3 responses to “It’s a grim argument against crowd sourcing

  1. DQ

    Most online communities (msg boards, comment sections, chatrooms, multiplayer games or what have you) self-educate. The older members school the newbies in its mores. But once a community is open and large enough, members self-select themselves into groups and stop encountering standard bearers. (For instance it took Wikipedia seven years to construct a muddled guideline on plagiarism, probably because in its earliest days it was presumed contributors were cognizant of it. Seven years later they found they had administrators who, in the kindest interpretation, had never heard of the concept.)

    How then does one hope to educate the general population about journalistic principles? Well, presuming it’s not hopeless, starting right now would be a good idea. One source of hope is that people who engage in, or are thrust into, citizen journalism are proud and excited and open to being told how to do it right, providing Shirky does not fill them with resentment and contempt first. In the meantime, coming down harder on established media using such material quickly and un-vetted seems more productive than going after an army employee on grounds of human decency.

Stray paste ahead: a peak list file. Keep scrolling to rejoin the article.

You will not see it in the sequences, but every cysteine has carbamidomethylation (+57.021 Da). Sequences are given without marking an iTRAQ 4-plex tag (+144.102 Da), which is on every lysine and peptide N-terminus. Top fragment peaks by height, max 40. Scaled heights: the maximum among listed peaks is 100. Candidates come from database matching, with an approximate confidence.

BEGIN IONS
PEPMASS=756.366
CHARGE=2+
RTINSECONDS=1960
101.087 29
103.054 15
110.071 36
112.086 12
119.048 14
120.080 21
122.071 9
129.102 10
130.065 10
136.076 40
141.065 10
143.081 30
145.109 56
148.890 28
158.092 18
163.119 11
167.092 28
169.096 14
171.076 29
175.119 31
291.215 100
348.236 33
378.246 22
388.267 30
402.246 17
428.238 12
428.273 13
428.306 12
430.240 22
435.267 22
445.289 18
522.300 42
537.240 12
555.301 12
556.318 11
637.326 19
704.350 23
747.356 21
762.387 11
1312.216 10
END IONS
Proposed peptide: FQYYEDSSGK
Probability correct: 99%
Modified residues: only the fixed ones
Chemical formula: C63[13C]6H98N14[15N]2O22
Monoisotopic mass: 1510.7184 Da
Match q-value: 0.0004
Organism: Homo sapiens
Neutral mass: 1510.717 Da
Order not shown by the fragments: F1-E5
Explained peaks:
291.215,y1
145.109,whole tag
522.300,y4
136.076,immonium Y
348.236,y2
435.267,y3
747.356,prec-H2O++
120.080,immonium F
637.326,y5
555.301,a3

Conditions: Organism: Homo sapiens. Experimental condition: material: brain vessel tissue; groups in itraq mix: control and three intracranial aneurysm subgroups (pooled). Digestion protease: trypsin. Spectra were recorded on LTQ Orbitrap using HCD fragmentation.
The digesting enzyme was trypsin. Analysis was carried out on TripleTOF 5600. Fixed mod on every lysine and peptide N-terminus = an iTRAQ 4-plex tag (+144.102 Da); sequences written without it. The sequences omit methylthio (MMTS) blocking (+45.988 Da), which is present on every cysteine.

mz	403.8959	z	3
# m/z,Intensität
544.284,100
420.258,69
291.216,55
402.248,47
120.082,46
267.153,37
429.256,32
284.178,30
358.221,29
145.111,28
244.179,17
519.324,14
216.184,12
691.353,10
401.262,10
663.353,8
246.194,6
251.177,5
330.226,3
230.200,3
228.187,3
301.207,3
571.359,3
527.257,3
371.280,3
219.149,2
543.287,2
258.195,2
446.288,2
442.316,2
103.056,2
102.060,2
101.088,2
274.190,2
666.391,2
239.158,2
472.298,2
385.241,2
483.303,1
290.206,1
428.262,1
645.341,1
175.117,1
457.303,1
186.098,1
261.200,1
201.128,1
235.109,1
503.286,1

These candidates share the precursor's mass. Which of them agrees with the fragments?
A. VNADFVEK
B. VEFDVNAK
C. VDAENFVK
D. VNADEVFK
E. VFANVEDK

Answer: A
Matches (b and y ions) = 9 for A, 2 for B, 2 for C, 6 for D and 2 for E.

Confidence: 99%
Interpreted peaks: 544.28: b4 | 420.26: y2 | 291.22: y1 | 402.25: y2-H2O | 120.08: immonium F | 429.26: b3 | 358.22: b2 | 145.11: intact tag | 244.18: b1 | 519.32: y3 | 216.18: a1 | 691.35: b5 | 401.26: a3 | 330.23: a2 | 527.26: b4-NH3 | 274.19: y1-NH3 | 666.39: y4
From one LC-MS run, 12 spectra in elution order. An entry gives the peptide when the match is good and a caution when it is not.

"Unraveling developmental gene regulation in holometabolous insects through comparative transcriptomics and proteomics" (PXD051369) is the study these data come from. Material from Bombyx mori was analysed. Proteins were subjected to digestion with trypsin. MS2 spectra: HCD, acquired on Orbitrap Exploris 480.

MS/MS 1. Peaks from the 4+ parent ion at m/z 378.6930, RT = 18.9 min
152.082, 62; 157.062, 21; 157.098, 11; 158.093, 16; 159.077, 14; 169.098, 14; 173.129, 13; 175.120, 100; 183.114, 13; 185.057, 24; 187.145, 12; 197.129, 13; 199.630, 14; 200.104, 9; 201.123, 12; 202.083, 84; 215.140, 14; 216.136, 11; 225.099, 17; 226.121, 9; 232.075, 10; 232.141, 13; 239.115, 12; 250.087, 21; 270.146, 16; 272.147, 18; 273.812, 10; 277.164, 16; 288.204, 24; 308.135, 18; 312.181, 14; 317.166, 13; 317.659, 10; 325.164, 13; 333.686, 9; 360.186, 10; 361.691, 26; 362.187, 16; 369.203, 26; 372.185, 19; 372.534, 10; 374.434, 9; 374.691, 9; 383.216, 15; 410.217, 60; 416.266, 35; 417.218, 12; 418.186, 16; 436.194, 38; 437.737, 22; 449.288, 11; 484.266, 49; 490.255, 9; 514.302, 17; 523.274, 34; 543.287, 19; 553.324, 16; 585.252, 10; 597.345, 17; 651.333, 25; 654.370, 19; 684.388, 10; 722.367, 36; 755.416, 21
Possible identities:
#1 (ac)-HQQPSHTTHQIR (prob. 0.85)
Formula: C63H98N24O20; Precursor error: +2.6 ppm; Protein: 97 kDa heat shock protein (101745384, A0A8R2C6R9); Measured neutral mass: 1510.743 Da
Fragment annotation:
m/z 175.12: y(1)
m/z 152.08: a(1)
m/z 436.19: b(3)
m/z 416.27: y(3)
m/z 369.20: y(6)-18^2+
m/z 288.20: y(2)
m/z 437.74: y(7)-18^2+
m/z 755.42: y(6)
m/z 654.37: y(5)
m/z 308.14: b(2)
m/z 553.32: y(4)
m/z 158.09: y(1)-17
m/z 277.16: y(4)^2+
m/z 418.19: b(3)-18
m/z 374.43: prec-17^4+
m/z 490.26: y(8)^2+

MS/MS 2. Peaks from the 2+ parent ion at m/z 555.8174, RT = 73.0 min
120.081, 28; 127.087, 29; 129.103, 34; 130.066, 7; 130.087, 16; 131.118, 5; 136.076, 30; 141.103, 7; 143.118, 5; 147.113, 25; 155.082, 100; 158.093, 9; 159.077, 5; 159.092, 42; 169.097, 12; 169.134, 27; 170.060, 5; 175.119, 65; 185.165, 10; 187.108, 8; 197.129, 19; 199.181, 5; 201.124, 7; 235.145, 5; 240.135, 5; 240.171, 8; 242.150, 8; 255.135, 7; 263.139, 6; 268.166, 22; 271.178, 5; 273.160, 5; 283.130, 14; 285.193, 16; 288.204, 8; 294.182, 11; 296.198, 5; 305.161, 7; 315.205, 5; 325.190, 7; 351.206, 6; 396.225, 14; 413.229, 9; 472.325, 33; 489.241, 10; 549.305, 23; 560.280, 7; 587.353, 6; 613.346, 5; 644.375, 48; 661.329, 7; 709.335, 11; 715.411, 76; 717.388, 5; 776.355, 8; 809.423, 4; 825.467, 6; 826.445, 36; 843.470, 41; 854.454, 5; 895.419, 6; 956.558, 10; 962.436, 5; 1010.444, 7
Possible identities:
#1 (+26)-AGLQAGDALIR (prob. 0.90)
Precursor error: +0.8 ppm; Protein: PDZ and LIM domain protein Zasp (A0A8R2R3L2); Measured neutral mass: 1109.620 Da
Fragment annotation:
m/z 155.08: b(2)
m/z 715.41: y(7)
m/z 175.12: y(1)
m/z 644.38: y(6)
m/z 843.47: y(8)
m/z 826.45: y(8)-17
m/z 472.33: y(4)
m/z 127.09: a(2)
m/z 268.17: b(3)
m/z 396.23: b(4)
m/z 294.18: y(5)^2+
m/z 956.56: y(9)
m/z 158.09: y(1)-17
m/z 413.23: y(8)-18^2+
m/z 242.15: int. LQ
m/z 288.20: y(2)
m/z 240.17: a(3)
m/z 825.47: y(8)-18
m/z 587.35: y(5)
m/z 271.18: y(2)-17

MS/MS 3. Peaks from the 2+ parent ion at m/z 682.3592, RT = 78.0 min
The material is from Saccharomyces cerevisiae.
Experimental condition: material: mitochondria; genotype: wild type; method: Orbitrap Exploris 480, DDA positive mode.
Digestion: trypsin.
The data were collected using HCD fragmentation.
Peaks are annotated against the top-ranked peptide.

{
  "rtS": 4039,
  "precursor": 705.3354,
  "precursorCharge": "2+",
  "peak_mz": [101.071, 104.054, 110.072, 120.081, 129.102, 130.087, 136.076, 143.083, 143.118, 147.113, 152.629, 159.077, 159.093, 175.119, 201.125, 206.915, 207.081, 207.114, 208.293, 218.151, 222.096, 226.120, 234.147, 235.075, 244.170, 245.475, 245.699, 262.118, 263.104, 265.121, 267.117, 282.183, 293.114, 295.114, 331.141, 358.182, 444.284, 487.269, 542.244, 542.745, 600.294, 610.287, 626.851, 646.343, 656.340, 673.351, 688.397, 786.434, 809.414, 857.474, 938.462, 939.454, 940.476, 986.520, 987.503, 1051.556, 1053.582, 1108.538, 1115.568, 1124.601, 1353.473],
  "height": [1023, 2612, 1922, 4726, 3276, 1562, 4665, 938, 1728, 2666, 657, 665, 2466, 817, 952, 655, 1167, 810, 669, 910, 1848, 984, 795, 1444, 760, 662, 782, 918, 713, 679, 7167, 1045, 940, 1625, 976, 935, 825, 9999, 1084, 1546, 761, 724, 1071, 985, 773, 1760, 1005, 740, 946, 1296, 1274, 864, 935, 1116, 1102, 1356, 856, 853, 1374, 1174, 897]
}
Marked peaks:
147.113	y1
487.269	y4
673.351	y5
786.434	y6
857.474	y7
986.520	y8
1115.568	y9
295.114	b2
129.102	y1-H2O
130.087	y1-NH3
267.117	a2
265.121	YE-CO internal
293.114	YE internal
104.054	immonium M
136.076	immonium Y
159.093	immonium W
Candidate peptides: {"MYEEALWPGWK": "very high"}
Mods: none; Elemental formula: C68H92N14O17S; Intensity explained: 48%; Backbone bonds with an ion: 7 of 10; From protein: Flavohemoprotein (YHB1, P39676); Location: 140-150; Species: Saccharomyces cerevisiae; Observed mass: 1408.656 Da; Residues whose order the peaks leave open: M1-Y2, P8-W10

My impression is that the phenomena you encountered at Grand Central predates Web 2.0 by some distance. It was born when media outlets began buying VHS camcorder footage caught more or less accidentally.

    I’m not a journalist, but my response to Shirky’s piece is that it is a *bad* argument against crowd sourcing, and more, an overwrought objectionable one. Shirkey seeks to align, it seems to me, revulsion for what happened at Fort Hood with his own distaste for “social media” (and his apparent distaste for the phrase “shot in the balls”).

    I cannot see that a press photographer in that situation would not take the same photo as the woman he discusses. So will he make a moral argument against press photographers’ responses in situations?

    A note about the This American Life parable: In my school (and in yours, I’ll wager), fights rarely “broke out” beyond the first shove or push. They were arranged for a given time and place, and kids gathered in a circle to watch. Had we made cardboard cameras, as in the This American Life piece, we would no doubt have pointed them. The circle is present by the time the TAL storyteller observes it, suggesting he was out of this loop. It makes rather a less deep story explained this way. It’s certainly not a “terrifying” one. The cardboard cameras are the only thing, in fact, that deliver the story from the banal.

  2. Thanks for the thoughtful comment, DQ. Forgive me if I confused you on one point: the article was written by Paul Carr, not Shirkey, who simply tweeted it.

    I agree that now is the moment to start talking to news audiences about some of the basic tenets of journalism. Then journalists can expect to work more closely with those who genuinely want to report a story that is strengthened by the work of many.


  3. DQ

    Thank you, but of course you were quite clear! Apologies to Mr. Shirkey.